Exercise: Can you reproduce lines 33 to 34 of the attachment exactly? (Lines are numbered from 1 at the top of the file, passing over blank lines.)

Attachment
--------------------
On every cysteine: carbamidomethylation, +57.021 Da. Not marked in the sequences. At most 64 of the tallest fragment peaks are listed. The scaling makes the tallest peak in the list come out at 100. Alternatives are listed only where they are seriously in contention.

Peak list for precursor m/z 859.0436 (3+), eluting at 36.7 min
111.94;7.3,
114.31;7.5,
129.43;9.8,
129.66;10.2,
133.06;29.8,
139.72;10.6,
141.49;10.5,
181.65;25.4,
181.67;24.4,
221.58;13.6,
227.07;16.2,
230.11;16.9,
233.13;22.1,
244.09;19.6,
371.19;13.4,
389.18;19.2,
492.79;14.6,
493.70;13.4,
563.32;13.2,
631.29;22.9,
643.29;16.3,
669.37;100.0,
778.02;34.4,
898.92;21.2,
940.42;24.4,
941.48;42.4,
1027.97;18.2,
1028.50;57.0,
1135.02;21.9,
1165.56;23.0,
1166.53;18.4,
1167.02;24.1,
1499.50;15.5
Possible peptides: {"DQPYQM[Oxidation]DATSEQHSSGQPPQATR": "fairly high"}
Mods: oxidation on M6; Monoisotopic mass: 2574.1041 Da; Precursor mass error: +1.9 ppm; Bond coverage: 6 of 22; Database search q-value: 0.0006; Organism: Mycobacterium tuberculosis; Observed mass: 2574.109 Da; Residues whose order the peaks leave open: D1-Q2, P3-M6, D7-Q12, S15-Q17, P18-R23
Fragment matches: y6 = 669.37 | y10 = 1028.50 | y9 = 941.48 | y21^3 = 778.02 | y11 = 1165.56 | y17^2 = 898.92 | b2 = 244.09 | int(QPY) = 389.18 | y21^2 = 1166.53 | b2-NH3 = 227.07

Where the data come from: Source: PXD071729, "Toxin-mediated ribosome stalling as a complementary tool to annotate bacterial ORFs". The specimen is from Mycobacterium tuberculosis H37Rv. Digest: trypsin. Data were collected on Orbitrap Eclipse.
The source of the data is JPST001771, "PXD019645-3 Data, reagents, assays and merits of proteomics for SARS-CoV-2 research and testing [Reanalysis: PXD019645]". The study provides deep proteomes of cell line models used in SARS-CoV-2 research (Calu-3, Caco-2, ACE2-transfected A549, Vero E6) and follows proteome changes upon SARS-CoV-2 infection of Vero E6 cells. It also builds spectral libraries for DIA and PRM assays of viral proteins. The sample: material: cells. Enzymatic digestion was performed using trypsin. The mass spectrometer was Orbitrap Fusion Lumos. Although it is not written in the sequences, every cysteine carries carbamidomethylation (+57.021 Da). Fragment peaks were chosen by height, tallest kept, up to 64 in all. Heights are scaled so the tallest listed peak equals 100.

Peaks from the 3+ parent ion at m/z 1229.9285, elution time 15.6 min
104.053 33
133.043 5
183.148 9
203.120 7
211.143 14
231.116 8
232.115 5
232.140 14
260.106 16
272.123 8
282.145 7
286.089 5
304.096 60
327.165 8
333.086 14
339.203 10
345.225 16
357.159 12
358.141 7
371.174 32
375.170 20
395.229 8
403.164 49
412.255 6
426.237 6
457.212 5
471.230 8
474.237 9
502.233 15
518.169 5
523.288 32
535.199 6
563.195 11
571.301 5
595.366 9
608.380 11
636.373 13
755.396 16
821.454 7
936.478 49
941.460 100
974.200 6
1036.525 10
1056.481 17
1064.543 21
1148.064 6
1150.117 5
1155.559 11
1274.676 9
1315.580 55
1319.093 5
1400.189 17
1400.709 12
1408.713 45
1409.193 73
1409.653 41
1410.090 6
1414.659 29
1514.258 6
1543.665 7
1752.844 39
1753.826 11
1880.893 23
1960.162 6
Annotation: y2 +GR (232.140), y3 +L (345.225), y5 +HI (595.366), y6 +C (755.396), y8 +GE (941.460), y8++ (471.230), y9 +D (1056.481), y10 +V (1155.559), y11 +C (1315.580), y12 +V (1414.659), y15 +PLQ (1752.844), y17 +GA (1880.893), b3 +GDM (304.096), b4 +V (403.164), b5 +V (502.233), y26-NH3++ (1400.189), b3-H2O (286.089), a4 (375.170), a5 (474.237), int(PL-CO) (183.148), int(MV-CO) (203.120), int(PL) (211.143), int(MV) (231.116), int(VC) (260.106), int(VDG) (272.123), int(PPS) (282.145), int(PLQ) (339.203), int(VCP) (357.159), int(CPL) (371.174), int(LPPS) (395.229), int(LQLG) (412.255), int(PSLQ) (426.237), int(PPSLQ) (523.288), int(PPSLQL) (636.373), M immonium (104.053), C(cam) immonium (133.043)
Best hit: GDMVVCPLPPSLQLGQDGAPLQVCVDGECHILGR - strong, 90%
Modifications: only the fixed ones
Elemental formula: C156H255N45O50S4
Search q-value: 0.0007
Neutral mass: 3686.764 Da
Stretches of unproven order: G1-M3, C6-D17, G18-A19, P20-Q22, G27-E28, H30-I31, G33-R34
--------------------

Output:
1166.53;18.4,
1167.02;24.1,